But the interpretation you present, while it seems perfectly tenable, also seems a little paranoid in its specificity. After all, HPL was hardly in the closet: no one need scour the work for linguistic clues to his attitudes. All you need to do is read his letters; or “The Horror at Red Hook”, in which he’s happy to tell you exactly what he thinks.

    If you can bring yourself to sweep out the politics for a moment, & ignore the excitingly awful writing, there’s a residue in HPL you can’t dismiss. So in a way the problem–or game–becomes that of finding new uses for him–new ways to interpret which can drive useful new meanings. Houellebecq even found a way to rehabilitate the prose, which might be a step too far for me… Have you read Collapse, volume IV ? That would provide a broad introduction.

    Hi Mattbot. Just so. You can imagine how your smile made me smile. Although I have to say, some of us never really felt “cosmic horror”. It isn’t so much cynicism as (authorial) boredom with the extraordinary anthropocentric panic HPL represents. Don’t you feel that even 1920 was a bit late to throw a tantrum about not being the be-all & end-all of the universe ? We grew up about race; maybe it’s time to grow up about not being the Earth’s–let alone the universe’s–favourite child. If HPL can help us in that direction he’ll have made up for his uselessness in other directions.

    There’s also this process of habituation (literally) by which zones of terror & adventure are, generation by generation, turned into theme parks. Entradistas inevitably become tour guides. I always wanted to show that happening to the Stalker…

  9. mckie

    As Houellebecq pointed out, there is something “not really literary about Lovecraft’s work”; his function is to provide the scaffolding for a temple to bad dreams. The reader does a lot of the hod-carrying himself, but there’s something about the writing that compels you to do it.

  10. uzwi

    Hi Andrew. For me that’s the residue, the quality of his you can’t deny. It will always draw us in–convince us to carry the hod–& attract acts of interpretation & strong misreading both individual & communal.

  11. Martin

    “Politics”: check HPL on Wikipedia, and you find a wedding snapshot, where the shadow from his nose (the Shadow over Howard?) gives him the ghost of en eerily prescient Hitler tache. There are no accidents, etc.

  12. As a devout Calvinist in high school I read Lovecraft’s “prose-poem” Nyarlathotep for a series of school-related poetry interpretation competitions. Its vision of a parodic Second Coming in which the narrator goes bonkers before the full horrid glory of Nyarlathotep gave me a cosmically transgressive thrill, and a chance to do some teenage overacting. Judges usually seemed put off. Now I find Olaf Stapledon more enthralling.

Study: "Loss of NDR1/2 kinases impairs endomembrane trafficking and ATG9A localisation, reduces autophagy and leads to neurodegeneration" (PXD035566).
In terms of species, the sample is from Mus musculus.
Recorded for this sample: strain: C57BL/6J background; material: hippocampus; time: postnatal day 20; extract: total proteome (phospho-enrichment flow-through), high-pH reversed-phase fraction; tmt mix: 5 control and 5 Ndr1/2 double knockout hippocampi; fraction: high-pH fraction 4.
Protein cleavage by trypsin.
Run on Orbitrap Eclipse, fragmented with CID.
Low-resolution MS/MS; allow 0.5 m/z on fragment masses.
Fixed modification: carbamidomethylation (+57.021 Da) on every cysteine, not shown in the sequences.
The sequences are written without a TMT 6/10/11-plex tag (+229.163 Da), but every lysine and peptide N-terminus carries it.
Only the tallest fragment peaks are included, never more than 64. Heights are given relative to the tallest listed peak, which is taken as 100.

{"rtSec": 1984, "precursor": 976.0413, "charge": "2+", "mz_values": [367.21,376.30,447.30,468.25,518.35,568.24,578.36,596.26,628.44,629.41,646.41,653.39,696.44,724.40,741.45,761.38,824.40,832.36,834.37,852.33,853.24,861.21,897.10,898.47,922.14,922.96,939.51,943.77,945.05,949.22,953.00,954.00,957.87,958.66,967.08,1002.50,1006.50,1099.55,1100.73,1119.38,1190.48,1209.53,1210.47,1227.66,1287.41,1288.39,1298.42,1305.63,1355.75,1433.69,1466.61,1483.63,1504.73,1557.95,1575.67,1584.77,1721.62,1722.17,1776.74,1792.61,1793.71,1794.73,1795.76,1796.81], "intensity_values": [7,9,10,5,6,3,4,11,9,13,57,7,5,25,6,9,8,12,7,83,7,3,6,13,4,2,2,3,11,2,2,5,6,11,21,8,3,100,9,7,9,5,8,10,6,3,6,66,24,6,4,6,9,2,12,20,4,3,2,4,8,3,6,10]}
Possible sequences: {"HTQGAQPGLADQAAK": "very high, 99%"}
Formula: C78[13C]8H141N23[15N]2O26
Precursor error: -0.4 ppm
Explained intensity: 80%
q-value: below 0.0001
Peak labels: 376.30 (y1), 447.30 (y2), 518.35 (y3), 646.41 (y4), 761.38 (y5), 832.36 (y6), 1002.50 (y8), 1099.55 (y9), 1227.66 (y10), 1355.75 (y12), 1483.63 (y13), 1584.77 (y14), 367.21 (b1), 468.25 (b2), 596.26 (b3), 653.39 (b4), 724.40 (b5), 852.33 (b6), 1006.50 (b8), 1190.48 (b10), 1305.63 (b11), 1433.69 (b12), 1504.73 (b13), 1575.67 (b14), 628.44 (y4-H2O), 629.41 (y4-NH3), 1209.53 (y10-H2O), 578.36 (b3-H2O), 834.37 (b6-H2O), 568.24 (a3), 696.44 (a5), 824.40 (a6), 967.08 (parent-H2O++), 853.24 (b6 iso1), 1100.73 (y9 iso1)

Just started reading Light. Enjoying the Harrison take on the cosmic.

  13. And I assume my first comment was held up by the slur, though it was used for demonstration purposes only.

  14. Mattbot

    I always took “cosmic” as more of a metaphor for “existential” and, as recently as 2008, it still quite often sits ill with me. I also think 1914 to 1945 was a very popular in Western culture to throw a tantrum re: one’s place in the order of things. Somewhere inside, beneath one’s flimsy coping strategy, a black chaos, idiot and blind, lurks and paws with clumsy tentacles at the control panel. Perhaps I’m more sensitive to it than most. Sarte merely manifested a case of Irritable Bowel Syndrome.

    I find the idea of an authorial boredom with the kneejerk reaction to the abyss as very comforting. (A positive warm fuzz blanket compared to panic.) I suppose Gilman is much closer to Kearney than Serotonin. (Gilman winds up doing awful things to people in his “dreams” also, does he not?)

    Do you think the desire to become tourists in misery and horror is motivated out of boredom with the mundane or the perception of the shaking underpinnings of civilization and the need to mentally prepare one’s self for the future disaster at home? Both? Other? Kielar’s motives (as her questionable membership with the human race) are less then clear on this subject.

    In America, joining the military to see War (optional) smacks a bit of this. Perhaps recruiting centers will be the new travel agencies?